Friday 18 March 2016
• Slugs and snails knocked off the top spot by invasive hedge-eating caterpillar
• Honey fungus named the most problematic plant disease for the 20th year in a row
• Record temperatures and rainfall lengthened the season of pests and diseases
For the first time in nearly a decade slugs and snails did not top the list of the most troublesome garden pest of the year, based on enquiries received by the Royal Horticultural Society (RHS) Gardening Advice team. The title of top pest of 2015 has gone to a native of East Asia that was first discovered in the UK in 2011, the box tree caterpillar.
A voracious feeder of box (Buxus), the larvae of the box tree moth are 4cm long and feed on the leaves of the host box plant under a blanket of pale fine webbing which can cover infected plants.
First found in 2011 the pest is now prevalent in the home counties and is spreading across south-east England.
Although not the number one reported annoyance for gardeners in 2015, snails and slugs came a strong second in the charity’s annual top pest list, with enquiries remaining high.
Slug and snail damage mainly occurs in the spring and autumn but can become a problem during any damp period. The creatures affect a wide range of ornamental plants and vegetables, especially potato tubers, hostas and daffodils, seedlings are particularly susceptible.
For the 20th year running honey fungus was the most commonly reported garden disease, with its presence recorded on 76 plant genera in 2015.
Considered one of the most destructive fungal diseases in UK gardens, honey fungus attacks and kill the roots of many woody and perennial plants. The most characteristic symptom of the presence of honey fungus is white fungal growth between the bark and wood, usually at ground level. Clumps of honey-coloured toadstools sometimes appear briefly on infected stumps in autumn.
The second most reported plant disease, like the box tree caterpillar also affects box plants, leaving them with bare patches and die-back. Box blight, caused by the fungus Cylindrocladium, is the scourge of hedges, parterres and topiary. Box blight poses a serious threat to the UK’s horticultural heritage, as box plants provide the structure of many historic formal English gardens.
High temperatures and rainfall over the spring saw a spike in enquiries to the RHS about box blight, as the environmental factors combined to create the perfect condition for the disease to thrive. Unusually warm wet weather in December saw an unexpected increase in enquiries at a time when the expected cold weather would suppress the disease.
As in previous years, the close relationship between the weather and the presence and longevity of garden pests and disease was evident. During 2015 the UK experienced its hottest-ever day and the warmest and wettest December on record. December 2015 saw temperatures reach those usually associated with April and May.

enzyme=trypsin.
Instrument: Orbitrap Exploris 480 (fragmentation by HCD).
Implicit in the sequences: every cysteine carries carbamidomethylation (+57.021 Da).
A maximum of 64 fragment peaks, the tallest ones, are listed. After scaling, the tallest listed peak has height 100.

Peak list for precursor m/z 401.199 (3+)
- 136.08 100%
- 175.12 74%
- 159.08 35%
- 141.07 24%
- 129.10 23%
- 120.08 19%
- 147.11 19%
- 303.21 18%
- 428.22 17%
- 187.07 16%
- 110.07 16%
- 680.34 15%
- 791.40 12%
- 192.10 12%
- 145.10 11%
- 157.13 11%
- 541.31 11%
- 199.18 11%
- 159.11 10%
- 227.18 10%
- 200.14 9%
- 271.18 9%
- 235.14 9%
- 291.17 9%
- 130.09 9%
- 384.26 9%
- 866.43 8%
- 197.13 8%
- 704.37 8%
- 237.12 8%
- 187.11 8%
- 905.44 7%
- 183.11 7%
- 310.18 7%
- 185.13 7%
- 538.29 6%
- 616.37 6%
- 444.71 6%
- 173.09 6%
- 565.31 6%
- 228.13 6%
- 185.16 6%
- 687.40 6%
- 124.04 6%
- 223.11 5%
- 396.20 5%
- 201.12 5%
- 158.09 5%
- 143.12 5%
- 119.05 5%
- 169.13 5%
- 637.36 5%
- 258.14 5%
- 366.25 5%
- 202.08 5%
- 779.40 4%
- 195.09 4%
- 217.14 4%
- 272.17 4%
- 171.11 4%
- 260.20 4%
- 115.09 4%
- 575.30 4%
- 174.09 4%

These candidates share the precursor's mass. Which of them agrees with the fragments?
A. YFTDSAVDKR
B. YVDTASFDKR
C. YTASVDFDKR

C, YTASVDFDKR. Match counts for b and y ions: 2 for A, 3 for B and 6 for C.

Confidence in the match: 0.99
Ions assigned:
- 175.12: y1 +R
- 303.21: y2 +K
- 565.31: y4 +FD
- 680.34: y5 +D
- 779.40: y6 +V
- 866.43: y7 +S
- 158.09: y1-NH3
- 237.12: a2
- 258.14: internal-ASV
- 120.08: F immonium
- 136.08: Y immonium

RHS Head of Plant Health Gerard Clover said: “Dealing with pests and diseases is a reality for gardeners, but by sharing their observations, insights and samples with RHS scientists they are helping us identify those areas where we need to focus our research efforts to better control pests and diseases.
“We are currently undertaking research that we hope will mean that slugs and snails will become less of a problem in the future, as we work to determine the most effective ways of controlling them.
“The project will provide gardeners with the robust, evidence based information they’ll need to confidently take on slugs and snails.
“We are also working with the National Trust, whose properties include many historic gardens, to manage the threat of box blight and are looking to identify ways to mitigate the effects of box tree moth”
Top 10 Garden Pests of 2015
Top 10 Plant Diseases
Notes to editors
For more information and images, please contact Garfield Myrie at email@example.com or call 0207 821 3060
Notes to Editors:
For more information on how to identify and control garden pests and diseases visit: https://www.rhs.org.uk/advice/plant-problems/pests or https://www.rhs.org.uk/advice/plant-problems/diseases-disorders
About the RHS
The Royal Horticultural Society was founded in 1804 by Sir Joseph Banks and John Wedgwood to inspire passion and excellence in the science, art and practice of horticulture. Our vision is to enrich everyone’s life through plants, and make the UK a greener, healthier, happier and more beautiful place. We believe everyone in every village, town and city should benefit from growing plants to enhance lives, build stronger, healthier, happier communities and create better places to live.
We held our first flower shows in 1820, were granted a Royal Charter in 1861 and acquired RHS Garden Wisley, our flagship garden, in 1903. From our first meetings in a small room off London’s Piccadilly, we have grown to become the world’s largest gardening charity. At our gardens and shows and through our scientific research, publications, libraries and our education and community programmes we inspire a passion for gardening and growing plants, promote the value of gardens, demonstrate how gardening is good for us and explain the vital roles that plants undertake.
The RHS is committed to bringing the joy of gardening to millions more people, inspire the next generation of gardeners and invest in the future to safeguard a £10.4 billion industry employing over 300,000 people. We are entirely funded by our members, visitors and supporters. RHS membership is for anyone with an interest in gardening. Support the RHS and help us secure a healthy future for gardening. For more information call: 0845 130 4646, or visit www.rhs.org.uk/join
RHS membership is for anyone with an interest in gardening. Support the RHS and secure a healthy future for gardening. For more information call: 0845 130 4646, or visit www.rhs.org.uk/join
RHS Registered Charity No. 222879/SC038262.